The International Olympic Committee have ratified the International Cycling Union's proposed changes to the Olympic track cycling programme in full, with major repercussions for Great Britain.
In a bid for gender parity, the UCI and IOC have agreed to a programme to begin at London 2012 which features five men's and five women's events - boosting Victoria Pendleton's hopes of emulating Sir Chris Hoy's achievement of winning three gold medals at one Games.
The men's and women's individual pursuits - in which Bradley Wiggins and Rebecca Romero are Olympic champions - men's and women's points races and the men's Madison are to disappear in favour of sprints, keirins, team sprints, team pursuits and omniums for both sexes.
There were seven events for men and three for women at the Beijing Olympic Games in 2008.
The prospect of additional events was ruled out earlier this year, so wholesale changes were required to equalise the events for the genders.
The changes were discussed at this week's IOC executive board meeting in Lausanne, with IOC president Jacques Rogge revealing the changes this afternoon.
An IOC statement read: "The changes to the track cycling programme see the number of women's events increase from three in Beijing in 2008 to five in London, with the total number of track cycling events now at five each for men and women.
"The changes reflect the IOC's desire to continually refresh the programme, as well as its commitment to increase women's participation.
"These changes in the track cycling programme bring the number of women cyclists at the Games to 84, up from 35 in Beijing.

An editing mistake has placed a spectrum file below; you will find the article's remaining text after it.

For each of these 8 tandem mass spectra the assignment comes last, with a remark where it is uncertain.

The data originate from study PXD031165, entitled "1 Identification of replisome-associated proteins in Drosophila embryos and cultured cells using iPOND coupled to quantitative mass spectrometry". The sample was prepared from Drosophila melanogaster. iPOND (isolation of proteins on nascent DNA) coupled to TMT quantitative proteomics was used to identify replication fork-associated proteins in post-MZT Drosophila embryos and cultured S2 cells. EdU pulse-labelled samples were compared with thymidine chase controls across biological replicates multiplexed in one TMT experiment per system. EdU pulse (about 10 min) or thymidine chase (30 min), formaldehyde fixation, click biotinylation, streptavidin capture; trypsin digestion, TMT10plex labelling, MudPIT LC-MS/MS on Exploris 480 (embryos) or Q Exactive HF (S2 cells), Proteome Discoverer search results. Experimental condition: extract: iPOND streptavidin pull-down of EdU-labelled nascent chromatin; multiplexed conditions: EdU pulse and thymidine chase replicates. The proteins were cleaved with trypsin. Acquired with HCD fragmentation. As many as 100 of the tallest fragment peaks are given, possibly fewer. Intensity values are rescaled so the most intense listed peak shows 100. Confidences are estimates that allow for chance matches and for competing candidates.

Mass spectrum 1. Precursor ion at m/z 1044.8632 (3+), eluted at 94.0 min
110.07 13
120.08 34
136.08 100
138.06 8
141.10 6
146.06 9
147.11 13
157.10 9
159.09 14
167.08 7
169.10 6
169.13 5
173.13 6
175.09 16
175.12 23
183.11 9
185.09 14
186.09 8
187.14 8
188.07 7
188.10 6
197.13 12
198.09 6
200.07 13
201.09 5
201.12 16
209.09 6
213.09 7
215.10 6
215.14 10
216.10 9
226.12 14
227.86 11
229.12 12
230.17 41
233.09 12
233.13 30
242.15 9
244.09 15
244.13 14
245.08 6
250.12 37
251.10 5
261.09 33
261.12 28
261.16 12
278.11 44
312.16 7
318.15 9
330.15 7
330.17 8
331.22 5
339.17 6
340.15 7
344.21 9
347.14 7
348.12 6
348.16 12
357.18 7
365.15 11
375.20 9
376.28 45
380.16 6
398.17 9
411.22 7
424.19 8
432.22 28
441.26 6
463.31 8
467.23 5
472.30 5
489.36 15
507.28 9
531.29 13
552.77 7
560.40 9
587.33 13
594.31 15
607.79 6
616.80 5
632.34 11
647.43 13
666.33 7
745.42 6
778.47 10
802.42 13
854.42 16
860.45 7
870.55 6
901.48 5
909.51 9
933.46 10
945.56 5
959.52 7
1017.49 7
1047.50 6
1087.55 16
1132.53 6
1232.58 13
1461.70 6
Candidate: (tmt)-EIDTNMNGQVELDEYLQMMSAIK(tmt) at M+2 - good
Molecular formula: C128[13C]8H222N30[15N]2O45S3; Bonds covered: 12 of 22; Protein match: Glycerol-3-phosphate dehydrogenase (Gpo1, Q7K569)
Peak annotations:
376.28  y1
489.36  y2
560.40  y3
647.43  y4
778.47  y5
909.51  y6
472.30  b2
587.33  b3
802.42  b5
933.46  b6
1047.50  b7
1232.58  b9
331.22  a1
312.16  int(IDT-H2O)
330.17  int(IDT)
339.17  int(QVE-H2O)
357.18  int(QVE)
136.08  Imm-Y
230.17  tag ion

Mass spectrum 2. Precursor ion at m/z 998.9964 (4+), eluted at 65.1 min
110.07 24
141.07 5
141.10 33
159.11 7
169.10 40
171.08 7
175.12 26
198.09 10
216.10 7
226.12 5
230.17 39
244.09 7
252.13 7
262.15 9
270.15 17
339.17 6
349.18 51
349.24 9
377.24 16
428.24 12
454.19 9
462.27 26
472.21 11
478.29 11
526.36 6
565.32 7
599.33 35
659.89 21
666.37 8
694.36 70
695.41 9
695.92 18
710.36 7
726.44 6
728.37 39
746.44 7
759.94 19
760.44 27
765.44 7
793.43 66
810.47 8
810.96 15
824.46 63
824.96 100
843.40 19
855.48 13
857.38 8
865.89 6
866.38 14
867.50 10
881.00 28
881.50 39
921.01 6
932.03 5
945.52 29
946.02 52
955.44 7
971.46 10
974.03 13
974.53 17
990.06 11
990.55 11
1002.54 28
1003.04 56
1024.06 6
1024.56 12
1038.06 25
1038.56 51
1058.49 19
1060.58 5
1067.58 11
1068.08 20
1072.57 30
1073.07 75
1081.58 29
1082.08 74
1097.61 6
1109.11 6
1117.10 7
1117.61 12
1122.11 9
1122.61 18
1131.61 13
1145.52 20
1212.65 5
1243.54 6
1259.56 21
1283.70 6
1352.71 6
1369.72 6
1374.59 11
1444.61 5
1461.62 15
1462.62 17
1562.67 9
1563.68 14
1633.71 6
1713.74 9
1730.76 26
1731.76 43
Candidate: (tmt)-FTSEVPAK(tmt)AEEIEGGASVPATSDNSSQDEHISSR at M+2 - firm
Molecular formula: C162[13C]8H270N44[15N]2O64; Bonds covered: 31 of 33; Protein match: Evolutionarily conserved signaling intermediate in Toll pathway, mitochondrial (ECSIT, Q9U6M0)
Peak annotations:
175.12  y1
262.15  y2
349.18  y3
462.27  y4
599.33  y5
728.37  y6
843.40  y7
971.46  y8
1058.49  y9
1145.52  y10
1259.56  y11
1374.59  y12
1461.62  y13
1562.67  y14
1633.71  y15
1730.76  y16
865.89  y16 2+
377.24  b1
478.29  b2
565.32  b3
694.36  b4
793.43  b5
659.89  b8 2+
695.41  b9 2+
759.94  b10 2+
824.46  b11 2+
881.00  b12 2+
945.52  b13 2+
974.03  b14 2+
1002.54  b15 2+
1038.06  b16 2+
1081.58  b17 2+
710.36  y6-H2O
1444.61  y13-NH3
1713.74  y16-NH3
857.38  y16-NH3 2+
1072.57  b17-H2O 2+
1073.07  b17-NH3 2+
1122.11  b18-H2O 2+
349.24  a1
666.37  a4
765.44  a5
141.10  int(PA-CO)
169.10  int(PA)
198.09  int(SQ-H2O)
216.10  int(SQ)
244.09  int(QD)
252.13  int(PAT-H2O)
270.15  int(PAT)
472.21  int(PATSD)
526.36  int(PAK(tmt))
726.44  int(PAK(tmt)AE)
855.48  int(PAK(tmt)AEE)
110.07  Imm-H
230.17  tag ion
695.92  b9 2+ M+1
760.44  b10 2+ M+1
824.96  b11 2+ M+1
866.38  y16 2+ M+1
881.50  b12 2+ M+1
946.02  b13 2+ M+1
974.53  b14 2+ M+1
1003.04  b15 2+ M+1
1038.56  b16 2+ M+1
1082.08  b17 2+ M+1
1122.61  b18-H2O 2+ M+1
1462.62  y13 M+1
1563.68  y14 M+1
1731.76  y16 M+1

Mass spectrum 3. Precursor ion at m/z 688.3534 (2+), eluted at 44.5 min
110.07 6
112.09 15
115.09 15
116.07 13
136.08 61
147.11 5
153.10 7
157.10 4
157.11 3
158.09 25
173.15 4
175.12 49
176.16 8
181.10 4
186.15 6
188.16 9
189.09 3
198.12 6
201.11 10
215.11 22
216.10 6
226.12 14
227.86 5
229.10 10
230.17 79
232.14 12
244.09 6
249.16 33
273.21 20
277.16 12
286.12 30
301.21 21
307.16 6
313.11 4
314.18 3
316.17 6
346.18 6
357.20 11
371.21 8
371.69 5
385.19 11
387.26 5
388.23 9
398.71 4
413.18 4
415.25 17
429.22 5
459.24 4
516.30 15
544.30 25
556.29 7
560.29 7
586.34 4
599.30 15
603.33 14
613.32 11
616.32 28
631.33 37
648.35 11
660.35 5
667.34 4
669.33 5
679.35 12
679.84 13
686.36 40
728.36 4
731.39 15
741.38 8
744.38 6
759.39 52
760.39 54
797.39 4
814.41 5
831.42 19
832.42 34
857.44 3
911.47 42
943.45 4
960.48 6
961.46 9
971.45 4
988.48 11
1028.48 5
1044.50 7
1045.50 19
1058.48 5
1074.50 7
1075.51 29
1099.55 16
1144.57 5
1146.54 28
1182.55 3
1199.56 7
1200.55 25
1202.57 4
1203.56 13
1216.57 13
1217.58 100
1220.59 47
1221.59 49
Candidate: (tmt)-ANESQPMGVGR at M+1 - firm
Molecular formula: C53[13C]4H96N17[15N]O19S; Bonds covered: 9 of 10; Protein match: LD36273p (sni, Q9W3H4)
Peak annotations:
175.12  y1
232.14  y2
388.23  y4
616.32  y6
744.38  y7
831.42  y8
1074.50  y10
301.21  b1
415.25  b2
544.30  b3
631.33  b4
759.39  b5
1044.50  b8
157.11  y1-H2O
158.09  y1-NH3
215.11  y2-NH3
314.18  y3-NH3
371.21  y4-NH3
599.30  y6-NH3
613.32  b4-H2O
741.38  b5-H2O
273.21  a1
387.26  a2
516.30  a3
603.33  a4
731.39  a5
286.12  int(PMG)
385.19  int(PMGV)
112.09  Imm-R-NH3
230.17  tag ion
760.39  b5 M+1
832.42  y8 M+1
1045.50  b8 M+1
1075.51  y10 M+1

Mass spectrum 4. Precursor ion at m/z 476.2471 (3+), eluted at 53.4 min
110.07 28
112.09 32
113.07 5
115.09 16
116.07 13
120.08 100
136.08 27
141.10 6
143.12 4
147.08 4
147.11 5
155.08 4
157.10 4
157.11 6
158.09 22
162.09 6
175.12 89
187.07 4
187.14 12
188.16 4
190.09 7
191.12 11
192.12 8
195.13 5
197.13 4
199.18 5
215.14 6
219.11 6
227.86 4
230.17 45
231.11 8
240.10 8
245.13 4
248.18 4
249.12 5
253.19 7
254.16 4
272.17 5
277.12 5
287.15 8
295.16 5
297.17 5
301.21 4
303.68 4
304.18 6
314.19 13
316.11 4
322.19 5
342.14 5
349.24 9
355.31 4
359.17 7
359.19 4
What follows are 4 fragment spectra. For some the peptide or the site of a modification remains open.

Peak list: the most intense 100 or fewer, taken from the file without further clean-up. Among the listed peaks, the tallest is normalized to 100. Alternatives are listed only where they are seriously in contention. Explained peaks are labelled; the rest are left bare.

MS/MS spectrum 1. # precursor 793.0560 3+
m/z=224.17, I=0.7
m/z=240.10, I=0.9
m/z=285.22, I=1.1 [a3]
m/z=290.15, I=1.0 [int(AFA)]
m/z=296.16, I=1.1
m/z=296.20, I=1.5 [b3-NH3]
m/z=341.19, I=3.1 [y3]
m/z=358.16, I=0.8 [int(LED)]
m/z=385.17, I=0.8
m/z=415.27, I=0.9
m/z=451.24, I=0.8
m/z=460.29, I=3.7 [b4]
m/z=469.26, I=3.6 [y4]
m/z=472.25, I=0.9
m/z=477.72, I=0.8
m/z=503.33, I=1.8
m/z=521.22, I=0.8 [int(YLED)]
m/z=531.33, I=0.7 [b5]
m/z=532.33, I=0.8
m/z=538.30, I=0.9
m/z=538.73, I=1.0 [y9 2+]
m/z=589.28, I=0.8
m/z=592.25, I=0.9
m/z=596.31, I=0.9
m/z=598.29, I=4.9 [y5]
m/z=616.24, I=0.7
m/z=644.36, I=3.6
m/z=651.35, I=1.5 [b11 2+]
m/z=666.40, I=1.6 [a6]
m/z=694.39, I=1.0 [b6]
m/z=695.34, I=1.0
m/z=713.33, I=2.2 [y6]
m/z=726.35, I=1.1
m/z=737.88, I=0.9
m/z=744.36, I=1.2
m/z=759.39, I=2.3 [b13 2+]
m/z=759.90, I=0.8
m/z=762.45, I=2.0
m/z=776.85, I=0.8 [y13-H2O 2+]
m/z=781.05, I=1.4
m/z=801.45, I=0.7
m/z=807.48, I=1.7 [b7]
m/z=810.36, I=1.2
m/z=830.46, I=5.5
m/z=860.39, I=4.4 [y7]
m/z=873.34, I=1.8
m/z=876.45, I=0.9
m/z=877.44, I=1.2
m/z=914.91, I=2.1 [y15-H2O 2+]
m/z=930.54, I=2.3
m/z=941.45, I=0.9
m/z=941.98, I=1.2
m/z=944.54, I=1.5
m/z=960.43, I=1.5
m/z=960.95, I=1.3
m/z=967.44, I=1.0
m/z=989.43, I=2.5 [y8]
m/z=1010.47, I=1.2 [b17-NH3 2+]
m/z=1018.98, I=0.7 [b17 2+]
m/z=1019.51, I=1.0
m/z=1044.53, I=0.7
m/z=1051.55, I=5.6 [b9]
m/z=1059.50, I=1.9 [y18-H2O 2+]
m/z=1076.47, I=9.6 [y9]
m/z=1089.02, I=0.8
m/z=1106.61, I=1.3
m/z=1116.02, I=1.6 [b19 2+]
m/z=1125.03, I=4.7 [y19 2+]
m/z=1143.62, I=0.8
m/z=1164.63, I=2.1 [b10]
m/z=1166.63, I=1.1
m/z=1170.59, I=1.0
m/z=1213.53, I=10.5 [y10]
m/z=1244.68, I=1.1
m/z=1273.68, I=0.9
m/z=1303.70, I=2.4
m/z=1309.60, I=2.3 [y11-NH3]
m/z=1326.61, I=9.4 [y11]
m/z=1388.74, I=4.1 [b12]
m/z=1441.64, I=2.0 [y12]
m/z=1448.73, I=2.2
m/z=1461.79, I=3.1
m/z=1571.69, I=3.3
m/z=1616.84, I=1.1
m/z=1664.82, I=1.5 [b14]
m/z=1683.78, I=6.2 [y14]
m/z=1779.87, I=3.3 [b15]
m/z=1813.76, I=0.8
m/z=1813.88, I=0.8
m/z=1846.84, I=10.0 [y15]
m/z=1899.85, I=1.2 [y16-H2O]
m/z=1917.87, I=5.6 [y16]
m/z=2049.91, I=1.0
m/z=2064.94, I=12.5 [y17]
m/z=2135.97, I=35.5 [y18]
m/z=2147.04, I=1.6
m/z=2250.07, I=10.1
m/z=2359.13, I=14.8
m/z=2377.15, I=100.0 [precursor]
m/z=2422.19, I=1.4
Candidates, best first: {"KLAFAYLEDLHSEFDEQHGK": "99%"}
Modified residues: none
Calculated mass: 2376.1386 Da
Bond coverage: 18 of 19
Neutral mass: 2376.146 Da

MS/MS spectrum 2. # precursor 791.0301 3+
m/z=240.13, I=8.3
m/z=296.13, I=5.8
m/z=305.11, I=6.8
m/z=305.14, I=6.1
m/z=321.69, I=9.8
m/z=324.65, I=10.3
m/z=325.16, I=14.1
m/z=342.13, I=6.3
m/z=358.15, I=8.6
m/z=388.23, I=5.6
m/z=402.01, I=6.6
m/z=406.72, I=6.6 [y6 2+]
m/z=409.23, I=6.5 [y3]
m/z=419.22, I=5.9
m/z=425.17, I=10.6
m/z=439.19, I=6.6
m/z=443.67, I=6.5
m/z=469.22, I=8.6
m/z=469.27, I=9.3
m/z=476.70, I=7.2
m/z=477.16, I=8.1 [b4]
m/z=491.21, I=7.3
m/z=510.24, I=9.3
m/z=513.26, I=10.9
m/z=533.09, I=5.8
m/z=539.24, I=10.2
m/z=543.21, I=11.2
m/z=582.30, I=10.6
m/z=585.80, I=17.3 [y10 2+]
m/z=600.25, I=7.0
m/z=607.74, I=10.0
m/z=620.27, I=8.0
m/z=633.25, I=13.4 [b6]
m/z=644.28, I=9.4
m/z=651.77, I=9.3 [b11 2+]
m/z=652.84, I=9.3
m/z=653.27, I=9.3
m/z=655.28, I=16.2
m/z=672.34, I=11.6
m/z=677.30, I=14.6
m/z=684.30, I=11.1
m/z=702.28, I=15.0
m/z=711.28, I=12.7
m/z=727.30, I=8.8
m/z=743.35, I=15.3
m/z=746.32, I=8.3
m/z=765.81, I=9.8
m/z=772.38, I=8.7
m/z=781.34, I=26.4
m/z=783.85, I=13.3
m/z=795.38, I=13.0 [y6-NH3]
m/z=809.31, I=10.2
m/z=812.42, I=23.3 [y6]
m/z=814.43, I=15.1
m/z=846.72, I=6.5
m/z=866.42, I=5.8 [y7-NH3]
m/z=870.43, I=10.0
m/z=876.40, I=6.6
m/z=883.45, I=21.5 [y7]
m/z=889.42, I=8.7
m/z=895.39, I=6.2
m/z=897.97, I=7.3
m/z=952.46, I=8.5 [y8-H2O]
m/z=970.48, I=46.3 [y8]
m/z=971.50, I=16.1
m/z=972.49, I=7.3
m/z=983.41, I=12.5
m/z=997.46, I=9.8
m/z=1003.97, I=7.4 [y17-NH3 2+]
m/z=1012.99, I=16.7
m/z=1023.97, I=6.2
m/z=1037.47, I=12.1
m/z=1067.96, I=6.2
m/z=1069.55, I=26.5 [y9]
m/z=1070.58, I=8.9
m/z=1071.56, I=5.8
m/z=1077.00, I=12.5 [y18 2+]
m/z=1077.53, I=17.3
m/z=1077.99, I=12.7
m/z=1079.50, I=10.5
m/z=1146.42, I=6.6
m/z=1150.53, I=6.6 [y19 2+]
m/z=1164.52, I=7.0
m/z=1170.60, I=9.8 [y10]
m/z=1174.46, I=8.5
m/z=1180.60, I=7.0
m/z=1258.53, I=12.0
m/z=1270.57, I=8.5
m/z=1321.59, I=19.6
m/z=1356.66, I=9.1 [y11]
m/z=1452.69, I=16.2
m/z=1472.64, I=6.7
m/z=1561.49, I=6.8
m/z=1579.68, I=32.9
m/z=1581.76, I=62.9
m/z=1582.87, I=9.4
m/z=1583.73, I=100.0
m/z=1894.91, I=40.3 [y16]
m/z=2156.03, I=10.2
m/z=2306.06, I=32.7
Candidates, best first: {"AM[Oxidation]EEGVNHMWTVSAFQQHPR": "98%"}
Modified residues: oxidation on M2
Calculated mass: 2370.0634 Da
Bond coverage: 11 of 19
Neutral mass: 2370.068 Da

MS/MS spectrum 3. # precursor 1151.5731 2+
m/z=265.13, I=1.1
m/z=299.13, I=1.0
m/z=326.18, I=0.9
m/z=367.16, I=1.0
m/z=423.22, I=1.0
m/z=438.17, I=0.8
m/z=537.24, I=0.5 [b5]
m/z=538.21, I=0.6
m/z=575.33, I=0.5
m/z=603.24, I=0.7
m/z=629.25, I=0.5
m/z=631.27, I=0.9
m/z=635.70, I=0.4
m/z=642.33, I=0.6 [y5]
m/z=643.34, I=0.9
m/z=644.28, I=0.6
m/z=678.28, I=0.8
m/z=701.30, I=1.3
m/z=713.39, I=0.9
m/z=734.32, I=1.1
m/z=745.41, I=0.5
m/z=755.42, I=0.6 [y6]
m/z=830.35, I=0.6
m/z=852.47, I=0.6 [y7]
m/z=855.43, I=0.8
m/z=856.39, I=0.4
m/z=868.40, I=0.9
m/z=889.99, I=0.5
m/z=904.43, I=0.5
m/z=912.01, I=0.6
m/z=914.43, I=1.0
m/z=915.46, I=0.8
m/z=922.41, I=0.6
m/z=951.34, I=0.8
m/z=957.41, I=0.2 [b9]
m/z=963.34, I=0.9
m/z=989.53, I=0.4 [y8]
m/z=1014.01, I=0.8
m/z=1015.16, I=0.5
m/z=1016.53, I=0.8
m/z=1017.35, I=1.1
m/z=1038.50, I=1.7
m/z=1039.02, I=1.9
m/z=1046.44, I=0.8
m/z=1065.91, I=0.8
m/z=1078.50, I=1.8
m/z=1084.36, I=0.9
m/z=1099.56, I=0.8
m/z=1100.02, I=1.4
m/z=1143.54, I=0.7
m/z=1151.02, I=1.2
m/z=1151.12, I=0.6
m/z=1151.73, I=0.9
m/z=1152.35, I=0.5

"Women will now make up 45% of the total number of track cyclists at the Games (compared to 19% in Beijing)."
Britain are the world's foremost track nation, winning seven out of the 10 available titles at Beijing's Laoshan Velodrome last year.
Hoy won three of those titles, little more than two years after hearing of the demise of the one-kilometre time-trial - the event he won in Athens in 2004.
Now Pendleton - already Olympic sprint champion - has the opportunity to replicate the feat she achieved in China in front of a partisan crowd.
While gender parity received the full support of world cycling, the axing of the pursuit and points race will leave endurance riders feeling the full force of the move.
Wiggins' participation on the track in London has been in doubt since his phenomenal fourth-placed finish at July's Tour de France, but there is no doubt the prospect of riding for a third successive pursuit title in his hometown would have been enticing.
The demise of the pursuit is all the more galling with three riders all testing the boundaries of performance.
Wiggins' Britain team-mate Geraint Thomas - now colleagues at Team Sky after Wiggins signed for the British road team today - set the third fastest pursuit time in history at the Track World Cup in Manchester in October.
Thomas' time in the four-kilometres event was behind only world record holder Chris Boardman, whose aerodynamic 'superman' position was later outlawed.
American Taylor Phinney, meanwhile, has also threatened Wiggins' best times and the competition in London would have been intriguing.
The women's competition was also strong, with Romero, winner of a rowing silver in Athens before taking gold on the track in China, improving all the time and competition coming from her British team-mate Wendy Houvenaghel.
Both Wiggins and Romero have been outspoken critics of the proposals to ditch the pursuit, which they believe fits the Olympic 'faster, higher, stronger' mantra.
The potential inclusion of the omnium - a heptathlon-style event - is one which has been met with derision, with riders believing it awards the most consistent, rather than the fastest competitor.
British Cycling were prepared for the announcement.
Performance director Dave Brailsford was so certain the changes would be ratified this week that the British Cycling programme was adjusted prior to the opening Track World Cup event of the season in Manchester in October.